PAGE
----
dangerous inflection point. "This has gone beyond cops and robbers 
and has become terrorism. The way a criminal group reacted against 
family like that, that's terrorism," he said in an interview.

Many Mexican analysts are worried that drug gangs will carry out 
ever-bolder acts of terror, including killing civilians or 
assassinating high-ranking officials.

In the past few years, drug gangs have resorted to increasingly 
barbaric acts in an effort to intimidate rival traffickers or law 
enforcement, using tactics adopted from Islamic terrorists such as 
videotaped decapitations. But until now, family members of drug gangs 
or the soldiers and police who fight them were largely considered off 
limits. Tuesday's killings could mark a further change in the 
unwritten rules of the Mexican drugs war.

Mexican gangs have started to target the families of rival drug 
lords, but never on this scale. "This is the first time that any 
thing like this has happened," said Raul Benitez, a professor at 
Universidad Nacional Autonoma de Mexico and an expert on Mexico's armed forces.

He added it was too soon to say whether the murders marked the 
beginning of a sustained campaign against the families of 
armed-forces personnel who take part in antinarcotics operations.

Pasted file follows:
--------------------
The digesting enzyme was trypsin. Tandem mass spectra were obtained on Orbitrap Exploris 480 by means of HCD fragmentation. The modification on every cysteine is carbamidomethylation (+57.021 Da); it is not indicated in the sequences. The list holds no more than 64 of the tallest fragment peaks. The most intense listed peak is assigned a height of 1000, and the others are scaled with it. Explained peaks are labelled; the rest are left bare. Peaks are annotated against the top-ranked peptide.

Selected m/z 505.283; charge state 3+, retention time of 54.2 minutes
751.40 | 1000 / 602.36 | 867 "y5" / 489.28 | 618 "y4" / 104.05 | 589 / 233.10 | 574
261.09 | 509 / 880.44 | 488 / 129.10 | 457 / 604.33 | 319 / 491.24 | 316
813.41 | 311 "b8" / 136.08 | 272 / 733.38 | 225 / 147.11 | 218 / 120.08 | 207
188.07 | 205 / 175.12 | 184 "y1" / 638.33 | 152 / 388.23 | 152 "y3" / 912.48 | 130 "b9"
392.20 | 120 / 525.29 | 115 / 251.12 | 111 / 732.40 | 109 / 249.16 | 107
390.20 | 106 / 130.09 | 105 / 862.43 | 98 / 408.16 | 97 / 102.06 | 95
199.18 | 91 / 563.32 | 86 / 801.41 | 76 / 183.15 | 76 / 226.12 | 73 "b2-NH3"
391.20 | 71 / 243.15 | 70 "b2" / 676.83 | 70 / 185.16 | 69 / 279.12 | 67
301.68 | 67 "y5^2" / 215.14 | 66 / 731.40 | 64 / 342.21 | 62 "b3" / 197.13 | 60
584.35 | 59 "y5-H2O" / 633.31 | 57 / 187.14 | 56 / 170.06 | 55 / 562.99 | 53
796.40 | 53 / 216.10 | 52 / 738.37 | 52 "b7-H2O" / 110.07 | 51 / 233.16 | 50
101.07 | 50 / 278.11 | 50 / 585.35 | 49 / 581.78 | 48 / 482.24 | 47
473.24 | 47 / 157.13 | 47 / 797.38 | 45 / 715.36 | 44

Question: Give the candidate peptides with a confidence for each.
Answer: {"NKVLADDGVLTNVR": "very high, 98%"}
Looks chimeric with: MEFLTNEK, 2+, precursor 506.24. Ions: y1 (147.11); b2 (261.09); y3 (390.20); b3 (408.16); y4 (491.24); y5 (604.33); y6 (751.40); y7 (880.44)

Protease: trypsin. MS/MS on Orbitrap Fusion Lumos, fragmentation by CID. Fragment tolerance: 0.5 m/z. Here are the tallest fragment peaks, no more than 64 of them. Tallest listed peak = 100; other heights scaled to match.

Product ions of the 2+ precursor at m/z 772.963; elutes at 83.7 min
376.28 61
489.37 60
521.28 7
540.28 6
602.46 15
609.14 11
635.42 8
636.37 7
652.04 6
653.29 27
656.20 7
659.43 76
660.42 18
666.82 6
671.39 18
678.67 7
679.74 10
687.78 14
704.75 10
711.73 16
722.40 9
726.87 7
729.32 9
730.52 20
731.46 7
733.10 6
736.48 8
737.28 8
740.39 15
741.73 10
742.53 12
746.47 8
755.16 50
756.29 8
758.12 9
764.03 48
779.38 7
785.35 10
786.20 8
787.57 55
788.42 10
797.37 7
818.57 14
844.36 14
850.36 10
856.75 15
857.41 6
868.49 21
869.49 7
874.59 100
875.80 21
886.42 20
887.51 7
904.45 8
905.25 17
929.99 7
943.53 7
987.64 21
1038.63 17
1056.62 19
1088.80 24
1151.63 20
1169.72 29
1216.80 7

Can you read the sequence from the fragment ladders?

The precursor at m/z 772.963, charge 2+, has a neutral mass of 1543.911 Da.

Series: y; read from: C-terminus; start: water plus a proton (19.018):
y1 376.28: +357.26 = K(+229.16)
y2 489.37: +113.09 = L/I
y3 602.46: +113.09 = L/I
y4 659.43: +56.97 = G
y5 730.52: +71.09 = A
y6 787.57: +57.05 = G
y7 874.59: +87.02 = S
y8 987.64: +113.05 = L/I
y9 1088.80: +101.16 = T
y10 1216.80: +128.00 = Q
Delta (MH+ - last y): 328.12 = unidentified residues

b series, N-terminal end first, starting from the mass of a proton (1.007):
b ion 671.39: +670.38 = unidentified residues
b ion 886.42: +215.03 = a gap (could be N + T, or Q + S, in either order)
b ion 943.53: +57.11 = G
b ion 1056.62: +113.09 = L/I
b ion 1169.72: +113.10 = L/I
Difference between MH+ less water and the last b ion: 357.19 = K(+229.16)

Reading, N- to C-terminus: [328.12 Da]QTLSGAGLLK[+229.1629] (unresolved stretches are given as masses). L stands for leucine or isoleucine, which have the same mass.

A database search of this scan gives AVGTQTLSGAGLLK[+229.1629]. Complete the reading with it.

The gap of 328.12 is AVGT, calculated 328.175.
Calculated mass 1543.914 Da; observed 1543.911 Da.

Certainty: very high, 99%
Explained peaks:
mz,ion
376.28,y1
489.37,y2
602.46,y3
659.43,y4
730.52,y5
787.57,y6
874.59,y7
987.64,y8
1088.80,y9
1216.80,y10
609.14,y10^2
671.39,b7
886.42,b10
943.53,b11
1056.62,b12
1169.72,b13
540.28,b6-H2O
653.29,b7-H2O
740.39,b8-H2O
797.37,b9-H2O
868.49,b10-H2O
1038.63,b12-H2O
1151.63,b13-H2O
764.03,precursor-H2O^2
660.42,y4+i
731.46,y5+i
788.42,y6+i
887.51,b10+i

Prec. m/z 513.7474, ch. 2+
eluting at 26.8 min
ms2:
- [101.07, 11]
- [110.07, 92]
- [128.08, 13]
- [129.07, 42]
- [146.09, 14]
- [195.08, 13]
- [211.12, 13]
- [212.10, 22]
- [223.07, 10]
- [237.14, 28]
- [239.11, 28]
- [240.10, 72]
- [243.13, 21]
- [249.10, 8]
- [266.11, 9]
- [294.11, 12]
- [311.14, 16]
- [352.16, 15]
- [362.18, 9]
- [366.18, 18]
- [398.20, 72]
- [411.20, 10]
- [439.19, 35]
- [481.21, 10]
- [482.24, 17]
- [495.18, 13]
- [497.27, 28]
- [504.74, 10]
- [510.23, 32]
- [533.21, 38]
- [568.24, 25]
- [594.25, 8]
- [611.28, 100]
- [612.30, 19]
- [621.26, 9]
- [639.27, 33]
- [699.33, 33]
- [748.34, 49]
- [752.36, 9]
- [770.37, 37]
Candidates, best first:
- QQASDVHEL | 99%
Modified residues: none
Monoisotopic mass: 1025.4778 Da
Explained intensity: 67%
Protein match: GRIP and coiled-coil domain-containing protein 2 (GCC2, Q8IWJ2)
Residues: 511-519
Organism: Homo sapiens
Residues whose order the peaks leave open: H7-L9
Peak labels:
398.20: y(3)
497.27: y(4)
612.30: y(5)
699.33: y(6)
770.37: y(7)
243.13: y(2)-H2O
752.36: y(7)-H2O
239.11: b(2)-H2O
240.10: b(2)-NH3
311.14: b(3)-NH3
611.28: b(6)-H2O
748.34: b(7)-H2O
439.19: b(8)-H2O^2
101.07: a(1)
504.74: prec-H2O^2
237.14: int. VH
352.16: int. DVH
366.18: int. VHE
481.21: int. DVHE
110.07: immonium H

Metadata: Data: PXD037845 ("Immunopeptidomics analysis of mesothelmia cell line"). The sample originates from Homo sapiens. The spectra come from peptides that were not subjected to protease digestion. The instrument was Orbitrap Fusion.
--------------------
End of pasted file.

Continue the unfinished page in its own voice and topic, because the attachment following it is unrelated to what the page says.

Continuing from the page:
Mexican police officials say hit men executed and wounded several 
family members of a navy sailor who died in last week's battle that 
killed drug lord Arturo Beltran Leyva. WSJ's Mexico City Bureau Chief 
David Luhnow joins the News Hub to discuss. Plus, Jerry Seib says 10 
years into the new millennium, the nation is back where it started a 
decade ago.

The signs aren't encouraging. Last year, assailants believed to be 
linked to another violent cartel threw grenades in a crowded plaza 
during Independence Day celebrations in the colonial city of Morelia, 
killing eight and injuring dozens.

The action was seen at the time as a warning to the government to 
stop pressuring the gang.

In the past, many of the police and soldiers killed in the drugs war 
haven't been widely mourned by ordinary Mexicans, who assume that 
law-enforcement personnel are usually killed by drug gangs not 
because they were doing their jobs, but because they were in the pay 
of one side or another.

The murders of several members of the Angulo family are a rare case 
in Mexico where there is a clear-cut line between the good guys and 
the bad guys. Mothers hold an exalted place in Mexican society.

Even so, over the last two years, Mexicans have grown inured to the 
explosion of violence suffered by the nation.
Mexico's War on Drugs

"I'm not surprised," said Patricia Mendoza, a beautician in Mexico